Mr. Eldridge told me that in every cell there was a sprinkler head.
Prisoners had experienced these coming on even though there was no smoke
or fire and they believed that the guards could turn them on at will.
He told me that he often lay awake at night, focusing on that sprinkler,
knowing that at any time he could be soaked to the skin and seeing it
as a constant symbol of his complete powerlessness.
The architectural design and the operational regime of separation were
not the only features that had been built into the new SHU units. After
the opening of the new institutions, significant changes had been made
in the procedures for transfer and release of prisoners to and from the
units. As part of a general policy shift in the mid-1980s to decentralise
decision making to give greater autonomy to the regions and in particular
to wardens, the National SHU Review Committee was dismantled and decisions
relating to transfer to and release from SHUs were delegated to the Regional
Deputy Commissioners. Under the former arrangements, regional recommendations
were reviewed by the National Committee which brought both a national
perspective and, given the presence of independent observers, some external
oversight. Furthermore, with the dismantling of the SHU National Committee,
prisoners lost the right to make oral representations every six months.
The delegation of the admission and releasing authority to the Regional
Deputy Commissioners had the result in many cases of lengthening the amount
of time a prisoner spent in the SHU. Even though the SHU staff believed
that a prisoner was ready for release, that release could be held up for
many months if the Deputy Commissioner of the region where the prisoner
wished to go was not prepared to accept him. Rory Shayne was one such prisoner.
He showed me documents in which he had been recommended for release from
the Prince Albert SHU nine months previously. Yet his release was being
blocked by an intransigent deputy commissioner. In the absence of the
National Committee to break the deadlock, his stay was indefinitely extended.
He related to me the effects this had on him and other prisoners in similar
When people come into the SHU they are usually extremely
angry. By the time they leave, they are supposed to have become less angry
and violent. To be told by the staff here, after waiting for many years,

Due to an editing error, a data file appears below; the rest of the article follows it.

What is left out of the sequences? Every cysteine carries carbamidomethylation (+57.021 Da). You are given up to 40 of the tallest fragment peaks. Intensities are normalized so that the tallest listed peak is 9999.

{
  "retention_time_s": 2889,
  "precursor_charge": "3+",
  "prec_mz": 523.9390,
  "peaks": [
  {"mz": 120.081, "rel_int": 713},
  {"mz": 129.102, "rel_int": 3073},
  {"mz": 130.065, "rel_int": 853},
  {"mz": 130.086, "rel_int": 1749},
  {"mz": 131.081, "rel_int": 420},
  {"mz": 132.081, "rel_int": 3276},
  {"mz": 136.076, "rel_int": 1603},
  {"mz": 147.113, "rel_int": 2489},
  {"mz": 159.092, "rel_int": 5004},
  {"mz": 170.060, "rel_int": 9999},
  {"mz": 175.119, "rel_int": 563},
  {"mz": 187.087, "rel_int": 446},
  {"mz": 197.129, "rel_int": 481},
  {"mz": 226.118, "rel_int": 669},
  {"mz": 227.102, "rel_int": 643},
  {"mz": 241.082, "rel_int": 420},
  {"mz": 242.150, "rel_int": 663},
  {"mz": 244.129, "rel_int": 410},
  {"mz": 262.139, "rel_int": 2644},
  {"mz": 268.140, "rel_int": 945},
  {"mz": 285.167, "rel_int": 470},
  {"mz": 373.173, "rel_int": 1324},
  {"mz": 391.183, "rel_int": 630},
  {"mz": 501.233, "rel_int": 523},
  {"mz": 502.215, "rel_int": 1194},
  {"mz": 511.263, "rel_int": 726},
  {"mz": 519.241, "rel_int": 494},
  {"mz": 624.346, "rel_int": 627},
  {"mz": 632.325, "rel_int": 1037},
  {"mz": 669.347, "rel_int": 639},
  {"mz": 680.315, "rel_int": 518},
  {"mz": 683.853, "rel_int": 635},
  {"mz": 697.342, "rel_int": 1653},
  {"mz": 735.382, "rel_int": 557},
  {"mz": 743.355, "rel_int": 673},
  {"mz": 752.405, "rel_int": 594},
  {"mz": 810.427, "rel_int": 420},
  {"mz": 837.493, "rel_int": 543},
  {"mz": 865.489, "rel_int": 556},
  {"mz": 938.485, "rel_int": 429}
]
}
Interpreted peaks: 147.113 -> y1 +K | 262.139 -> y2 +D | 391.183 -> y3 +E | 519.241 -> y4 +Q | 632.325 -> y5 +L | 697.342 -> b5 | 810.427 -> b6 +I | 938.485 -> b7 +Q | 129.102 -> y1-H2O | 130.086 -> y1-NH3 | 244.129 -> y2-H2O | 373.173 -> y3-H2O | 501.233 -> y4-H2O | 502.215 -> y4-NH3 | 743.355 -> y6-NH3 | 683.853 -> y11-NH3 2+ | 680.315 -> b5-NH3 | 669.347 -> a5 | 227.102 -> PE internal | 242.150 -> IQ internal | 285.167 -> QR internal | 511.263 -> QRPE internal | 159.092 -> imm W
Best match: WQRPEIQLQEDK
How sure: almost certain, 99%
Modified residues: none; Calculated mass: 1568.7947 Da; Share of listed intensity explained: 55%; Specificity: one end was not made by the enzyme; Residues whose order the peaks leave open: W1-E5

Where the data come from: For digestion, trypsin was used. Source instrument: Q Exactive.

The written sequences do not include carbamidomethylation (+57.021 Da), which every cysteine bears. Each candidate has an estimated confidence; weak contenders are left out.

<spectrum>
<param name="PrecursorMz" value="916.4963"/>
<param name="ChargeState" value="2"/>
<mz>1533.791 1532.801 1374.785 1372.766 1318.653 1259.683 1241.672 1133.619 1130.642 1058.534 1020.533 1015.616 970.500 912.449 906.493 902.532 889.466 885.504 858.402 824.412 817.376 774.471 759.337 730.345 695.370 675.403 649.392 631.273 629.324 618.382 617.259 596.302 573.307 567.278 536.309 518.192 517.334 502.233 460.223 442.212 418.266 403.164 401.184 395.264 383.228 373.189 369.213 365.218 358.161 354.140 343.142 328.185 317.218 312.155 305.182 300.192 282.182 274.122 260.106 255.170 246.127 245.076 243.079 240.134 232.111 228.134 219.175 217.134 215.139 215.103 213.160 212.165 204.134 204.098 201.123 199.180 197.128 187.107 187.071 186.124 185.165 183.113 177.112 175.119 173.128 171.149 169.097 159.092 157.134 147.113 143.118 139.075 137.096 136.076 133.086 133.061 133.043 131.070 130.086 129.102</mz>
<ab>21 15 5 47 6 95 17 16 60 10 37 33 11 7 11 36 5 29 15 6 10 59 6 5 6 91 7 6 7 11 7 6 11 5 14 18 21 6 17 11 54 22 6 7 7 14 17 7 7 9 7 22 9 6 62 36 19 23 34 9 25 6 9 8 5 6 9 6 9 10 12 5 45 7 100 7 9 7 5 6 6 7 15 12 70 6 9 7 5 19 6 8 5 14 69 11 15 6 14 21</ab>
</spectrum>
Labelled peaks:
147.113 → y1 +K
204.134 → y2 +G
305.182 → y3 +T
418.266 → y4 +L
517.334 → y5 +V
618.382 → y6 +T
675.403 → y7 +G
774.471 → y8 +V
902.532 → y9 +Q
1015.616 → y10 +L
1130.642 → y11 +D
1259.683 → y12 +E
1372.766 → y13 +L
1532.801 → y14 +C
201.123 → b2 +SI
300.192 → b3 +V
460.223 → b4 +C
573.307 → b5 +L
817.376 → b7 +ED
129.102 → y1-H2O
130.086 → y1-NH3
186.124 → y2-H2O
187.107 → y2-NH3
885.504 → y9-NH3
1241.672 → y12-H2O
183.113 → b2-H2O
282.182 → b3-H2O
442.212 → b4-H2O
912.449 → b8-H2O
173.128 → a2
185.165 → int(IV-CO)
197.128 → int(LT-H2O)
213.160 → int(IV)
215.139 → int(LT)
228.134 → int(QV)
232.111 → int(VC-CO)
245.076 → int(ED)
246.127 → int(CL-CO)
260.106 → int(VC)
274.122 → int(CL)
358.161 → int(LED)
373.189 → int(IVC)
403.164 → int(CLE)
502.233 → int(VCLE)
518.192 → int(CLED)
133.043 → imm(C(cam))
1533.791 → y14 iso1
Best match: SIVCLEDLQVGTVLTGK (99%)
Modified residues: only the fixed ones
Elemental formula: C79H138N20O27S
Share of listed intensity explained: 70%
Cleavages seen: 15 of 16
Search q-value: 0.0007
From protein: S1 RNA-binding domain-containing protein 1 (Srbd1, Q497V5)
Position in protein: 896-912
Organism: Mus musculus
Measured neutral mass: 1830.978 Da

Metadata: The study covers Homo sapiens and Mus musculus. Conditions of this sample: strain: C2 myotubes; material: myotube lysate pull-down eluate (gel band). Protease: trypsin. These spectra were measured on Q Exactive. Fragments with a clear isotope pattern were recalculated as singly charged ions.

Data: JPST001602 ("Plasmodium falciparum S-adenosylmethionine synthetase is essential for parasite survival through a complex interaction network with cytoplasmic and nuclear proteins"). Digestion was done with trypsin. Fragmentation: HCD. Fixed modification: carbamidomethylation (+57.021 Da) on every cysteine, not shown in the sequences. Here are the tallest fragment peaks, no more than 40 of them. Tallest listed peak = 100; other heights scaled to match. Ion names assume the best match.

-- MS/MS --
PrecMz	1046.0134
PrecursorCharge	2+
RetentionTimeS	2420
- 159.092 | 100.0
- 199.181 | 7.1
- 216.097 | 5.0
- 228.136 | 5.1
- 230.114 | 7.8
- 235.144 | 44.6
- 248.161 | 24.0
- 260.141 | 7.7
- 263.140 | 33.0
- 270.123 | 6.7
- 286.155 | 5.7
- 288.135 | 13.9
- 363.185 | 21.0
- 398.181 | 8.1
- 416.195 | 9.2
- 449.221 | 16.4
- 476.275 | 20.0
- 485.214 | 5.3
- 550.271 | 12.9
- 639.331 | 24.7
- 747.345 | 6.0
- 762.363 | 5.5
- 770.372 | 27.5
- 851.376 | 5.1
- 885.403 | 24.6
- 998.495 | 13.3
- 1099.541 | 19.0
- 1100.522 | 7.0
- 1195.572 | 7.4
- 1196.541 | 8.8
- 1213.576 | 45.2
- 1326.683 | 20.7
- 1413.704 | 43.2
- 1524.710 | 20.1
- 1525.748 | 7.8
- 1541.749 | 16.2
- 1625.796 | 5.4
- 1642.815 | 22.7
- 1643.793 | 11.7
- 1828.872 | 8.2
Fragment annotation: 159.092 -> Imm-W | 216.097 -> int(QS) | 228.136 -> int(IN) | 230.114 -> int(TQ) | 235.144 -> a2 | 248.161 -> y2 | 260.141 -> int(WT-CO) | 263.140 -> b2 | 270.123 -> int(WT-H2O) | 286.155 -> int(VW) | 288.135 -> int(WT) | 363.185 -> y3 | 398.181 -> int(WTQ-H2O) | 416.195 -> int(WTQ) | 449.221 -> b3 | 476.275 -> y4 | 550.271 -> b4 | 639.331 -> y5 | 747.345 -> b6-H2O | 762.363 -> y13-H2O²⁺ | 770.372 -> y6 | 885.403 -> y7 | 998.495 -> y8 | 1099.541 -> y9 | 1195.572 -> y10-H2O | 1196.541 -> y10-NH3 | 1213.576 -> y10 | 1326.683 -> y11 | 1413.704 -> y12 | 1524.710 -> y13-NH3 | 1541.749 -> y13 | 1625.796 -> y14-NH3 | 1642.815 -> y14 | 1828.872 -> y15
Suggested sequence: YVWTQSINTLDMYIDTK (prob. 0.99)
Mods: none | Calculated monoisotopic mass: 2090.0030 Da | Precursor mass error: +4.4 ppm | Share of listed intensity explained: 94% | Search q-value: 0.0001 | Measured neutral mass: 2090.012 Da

that you are now ready for release, yet you are not released because of
inter-regional politics, just builds up again the rage that brought you
to the SHU in the first place. (Interview with Rory Shayne, Prince Albert SHU, May 27, 1986)
In 1987, less than a year after my visit to the Prince Albert SHU, there
were further changes introduced in the SHU process following a comprehensive
revision of the Commissioner's Directives. Remarkably the reference to
"Special Handling Units" was removed from the correctional vernacular
and replaced by the term "High Maximum Security Institution" (HMSI). The
previous Commissioner's Directive specifically dealing with Special Handling
Units and the process for transfer to and release from them was rescinded;
under the new directives the transfer to a High Maximum Security Institution
was incorporated into the general Commissioner's Directive dealing with
all other transfers as one part of the overall transfer policy.
Only two features now distinguished a transfer of a prisoner to a High
Maximum Security Institution. The first was that the documentation supporting
the warden's recommendation for transfer had to be more extensive than
that provided to a prisoner in other involuntary transfer situations.
The second was that the warden's recommendation and the prisoner's response
were reviewed by a Regional High Maximum Security Review Committee which
in turn made a recommendation to the Regional Deputy Commissioner. The
result was that it was much easier to transfer a prisoner to a "High Maximum
Security Institution" than it had been under the previous procedures where
the ultimate decision was made by the National SHU Review Committee. In